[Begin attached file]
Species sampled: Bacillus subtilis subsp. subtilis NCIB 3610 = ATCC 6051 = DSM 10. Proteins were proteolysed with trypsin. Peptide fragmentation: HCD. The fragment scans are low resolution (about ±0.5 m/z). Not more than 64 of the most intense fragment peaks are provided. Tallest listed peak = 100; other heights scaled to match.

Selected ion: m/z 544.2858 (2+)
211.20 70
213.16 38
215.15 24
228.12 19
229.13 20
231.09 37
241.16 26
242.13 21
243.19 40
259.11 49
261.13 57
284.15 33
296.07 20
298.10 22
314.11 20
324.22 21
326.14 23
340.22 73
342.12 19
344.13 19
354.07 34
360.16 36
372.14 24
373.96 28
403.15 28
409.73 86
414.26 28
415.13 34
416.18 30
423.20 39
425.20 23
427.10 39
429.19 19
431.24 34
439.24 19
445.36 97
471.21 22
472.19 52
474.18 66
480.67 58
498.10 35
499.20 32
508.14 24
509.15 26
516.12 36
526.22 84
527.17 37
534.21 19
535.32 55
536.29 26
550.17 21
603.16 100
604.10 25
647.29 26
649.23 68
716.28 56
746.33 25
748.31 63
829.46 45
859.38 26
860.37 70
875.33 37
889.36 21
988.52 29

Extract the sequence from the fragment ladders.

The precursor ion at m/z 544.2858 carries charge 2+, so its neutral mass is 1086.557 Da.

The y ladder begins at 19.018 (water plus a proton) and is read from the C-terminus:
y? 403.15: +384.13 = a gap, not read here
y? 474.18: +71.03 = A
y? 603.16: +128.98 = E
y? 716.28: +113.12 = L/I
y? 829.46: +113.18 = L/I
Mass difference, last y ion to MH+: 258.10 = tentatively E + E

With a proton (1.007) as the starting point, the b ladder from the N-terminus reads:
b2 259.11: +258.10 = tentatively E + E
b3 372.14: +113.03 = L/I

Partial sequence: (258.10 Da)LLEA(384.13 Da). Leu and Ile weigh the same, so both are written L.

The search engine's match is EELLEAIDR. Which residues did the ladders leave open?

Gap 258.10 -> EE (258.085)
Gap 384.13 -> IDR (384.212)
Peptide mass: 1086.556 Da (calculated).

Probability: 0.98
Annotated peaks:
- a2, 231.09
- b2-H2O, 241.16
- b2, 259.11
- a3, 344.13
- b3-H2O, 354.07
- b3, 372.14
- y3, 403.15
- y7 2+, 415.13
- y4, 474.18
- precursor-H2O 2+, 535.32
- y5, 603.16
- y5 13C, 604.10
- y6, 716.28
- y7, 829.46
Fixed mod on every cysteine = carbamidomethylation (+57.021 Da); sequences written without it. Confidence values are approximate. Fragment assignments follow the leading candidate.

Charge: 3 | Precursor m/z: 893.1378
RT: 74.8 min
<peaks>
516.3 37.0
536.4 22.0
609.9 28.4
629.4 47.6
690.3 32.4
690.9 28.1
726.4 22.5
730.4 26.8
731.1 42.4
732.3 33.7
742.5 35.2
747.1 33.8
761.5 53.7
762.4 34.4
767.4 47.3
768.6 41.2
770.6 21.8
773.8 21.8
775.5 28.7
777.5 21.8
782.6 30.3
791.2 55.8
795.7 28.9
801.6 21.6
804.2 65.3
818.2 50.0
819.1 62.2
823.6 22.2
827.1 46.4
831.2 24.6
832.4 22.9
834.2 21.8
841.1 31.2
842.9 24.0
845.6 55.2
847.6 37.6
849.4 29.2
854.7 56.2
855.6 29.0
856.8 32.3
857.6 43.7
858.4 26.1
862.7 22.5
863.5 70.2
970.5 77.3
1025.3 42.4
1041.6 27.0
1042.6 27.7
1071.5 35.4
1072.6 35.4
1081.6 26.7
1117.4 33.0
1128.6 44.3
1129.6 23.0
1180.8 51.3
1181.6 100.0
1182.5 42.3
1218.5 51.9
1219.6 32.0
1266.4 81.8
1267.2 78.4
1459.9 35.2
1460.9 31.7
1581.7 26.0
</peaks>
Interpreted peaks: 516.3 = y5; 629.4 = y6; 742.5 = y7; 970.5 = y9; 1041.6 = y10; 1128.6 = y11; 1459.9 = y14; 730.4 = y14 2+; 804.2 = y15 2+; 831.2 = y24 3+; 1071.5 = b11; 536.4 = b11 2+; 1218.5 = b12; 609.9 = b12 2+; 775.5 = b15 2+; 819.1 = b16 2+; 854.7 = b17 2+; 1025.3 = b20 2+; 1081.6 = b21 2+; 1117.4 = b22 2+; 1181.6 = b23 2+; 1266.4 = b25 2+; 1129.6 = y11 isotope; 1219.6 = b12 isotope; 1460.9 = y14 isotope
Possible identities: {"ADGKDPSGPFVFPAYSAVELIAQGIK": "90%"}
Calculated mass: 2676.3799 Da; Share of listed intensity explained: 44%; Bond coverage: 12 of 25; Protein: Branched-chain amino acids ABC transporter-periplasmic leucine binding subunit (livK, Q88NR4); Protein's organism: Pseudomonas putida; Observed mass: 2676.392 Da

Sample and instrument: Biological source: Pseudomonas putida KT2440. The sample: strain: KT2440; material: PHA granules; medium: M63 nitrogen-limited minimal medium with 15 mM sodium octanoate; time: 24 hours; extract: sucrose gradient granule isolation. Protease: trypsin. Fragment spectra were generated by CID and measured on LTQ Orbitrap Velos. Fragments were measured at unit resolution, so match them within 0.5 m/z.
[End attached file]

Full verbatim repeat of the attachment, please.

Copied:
Species sampled: Bacillus subtilis subsp. subtilis NCIB 3610 = ATCC 6051 = DSM 10. Proteins were proteolysed with trypsin. Peptide fragmentation: HCD. The fragment scans are low resolution (about ±0.5 m/z). Not more than 64 of the most intense fragment peaks are provided. Tallest listed peak = 100; other heights scaled to match.

Selected ion: m/z 544.2858 (2+)
211.20 70
213.16 38
215.15 24
228.12 19
229.13 20
231.09 37
241.16 26
242.13 21
243.19 40
259.11 49
261.13 57
284.15 33
296.07 20
298.10 22
314.11 20
324.22 21
326.14 23
340.22 73
342.12 19
344.13 19
354.07 34
360.16 36
372.14 24
373.96 28
403.15 28
409.73 86
414.26 28
415.13 34
416.18 30
423.20 39
425.20 23
427.10 39
429.19 19
431.24 34
439.24 19
445.36 97
471.21 22
472.19 52
474.18 66
480.67 58
498.10 35
499.20 32
508.14 24
509.15 26
516.12 36
526.22 84
527.17 37
534.21 19
535.32 55
536.29 26
550.17 21
603.16 100
604.10 25
647.29 26
649.23 68
716.28 56
746.33 25
748.31 63
829.46 45
859.38 26
860.37 70
875.33 37
889.36 21
988.52 29

Extract the sequence from the fragment ladders.

The precursor ion at m/z 544.2858 carries charge 2+, so its neutral mass is 1086.557 Da.

The y ladder begins at 19.018 (water plus a proton) and is read from the C-terminus:
y? 403.15: +384.13 = a gap, not read here
y? 474.18: +71.03 = A
y? 603.16: +128.98 = E
y? 716.28: +113.12 = L/I
y? 829.46: +113.18 = L/I
Mass difference, last y ion to MH+: 258.10 = tentatively E + E

With a proton (1.007) as the starting point, the b ladder from the N-terminus reads:
b2 259.11: +258.10 = tentatively E + E
b3 372.14: +113.03 = L/I

Partial sequence: (258.10 Da)LLEA(384.13 Da). Leu and Ile weigh the same, so both are written L.

The search engine's match is EELLEAIDR. Which residues did the ladders leave open?

Gap 258.10 -> EE (258.085)
Gap 384.13 -> IDR (384.212)
Peptide mass: 1086.556 Da (calculated).

Probability: 0.98
Annotated peaks:
- a2, 231.09
- b2-H2O, 241.16
- b2, 259.11
- a3, 344.13
- b3-H2O, 354.07
- b3, 372.14
- y3, 403.15
- y7 2+, 415.13
- y4, 474.18
- precursor-H2O 2+, 535.32
- y5, 603.16
- y5 13C, 604.10
- y6, 716.28
- y7, 829.46
Fixed mod on every cysteine = carbamidomethylation (+57.021 Da); sequences written without it. Confidence values are approximate. Fragment assignments follow the leading candidate.

Charge: 3 | Precursor m/z: 893.1378
RT: 74.8 min
<peaks>
516.3 37.0
536.4 22.0
609.9 28.4
629.4 47.6
690.3 32.4
690.9 28.1
726.4 22.5
730.4 26.8
731.1 42.4
732.3 33.7
742.5 35.2
747.1 33.8
761.5 53.7
762.4 34.4
767.4 47.3
768.6 41.2
770.6 21.8
773.8 21.8
775.5 28.7
777.5 21.8
782.6 30.3
791.2 55.8
795.7 28.9
801.6 21.6
804.2 65.3
818.2 50.0
819.1 62.2
823.6 22.2
827.1 46.4
831.2 24.6
832.4 22.9
834.2 21.8
841.1 31.2
842.9 24.0
845.6 55.2
847.6 37.6
849.4 29.2
854.7 56.2
855.6 29.0
856.8 32.3
857.6 43.7
858.4 26.1
862.7 22.5
863.5 70.2
970.5 77.3
1025.3 42.4
1041.6 27.0
1042.6 27.7
1071.5 35.4
1072.6 35.4
1081.6 26.7
1117.4 33.0
1128.6 44.3
1129.6 23.0
1180.8 51.3
1181.6 100.0
1182.5 42.3
1218.5 51.9
1219.6 32.0
1266.4 81.8
1267.2 78.4
1459.9 35.2
1460.9 31.7
1581.7 26.0
</peaks>
Interpreted peaks: 516.3 = y5; 629.4 = y6; 742.5 = y7; 970.5 = y9; 1041.6 = y10; 1128.6 = y11; 1459.9 = y14; 730.4 = y14 2+; 804.2 = y15 2+; 831.2 = y24 3+; 1071.5 = b11; 536.4 = b11 2+; 1218.5 = b12; 609.9 = b12 2+; 775.5 = b15 2+; 819.1 = b16 2+; 854.7 = b17 2+; 1025.3 = b20 2+; 1081.6 = b21 2+; 1117.4 = b22 2+; 1181.6 = b23 2+; 1266.4 = b25 2+; 1129.6 = y11 isotope; 1219.6 = b12 isotope; 1460.9 = y14 isotope
Possible identities: {"ADGKDPSGPFVFPAYSAVELIAQGIK": "90%"}
Calculated mass: 2676.3799 Da; Share of listed intensity explained: 44%; Bond coverage: 12 of 25; Protein: Branched-chain amino acids ABC transporter-periplasmic leucine binding subunit (livK, Q88NR4); Protein's organism: Pseudomonas putida; Observed mass: 2676.392 Da

Sample and instrument: Biological source: Pseudomonas putida KT2440. The sample: strain: KT2440; material: PHA granules; medium: M63 nitrogen-limited minimal medium with 15 mM sodium octanoate; time: 24 hours; extract: sucrose gradient granule isolation. Protease: trypsin. Fragment spectra were generated by CID and measured on LTQ Orbitrap Velos. Fragments were measured at unit resolution, so match them within 0.5 m/z.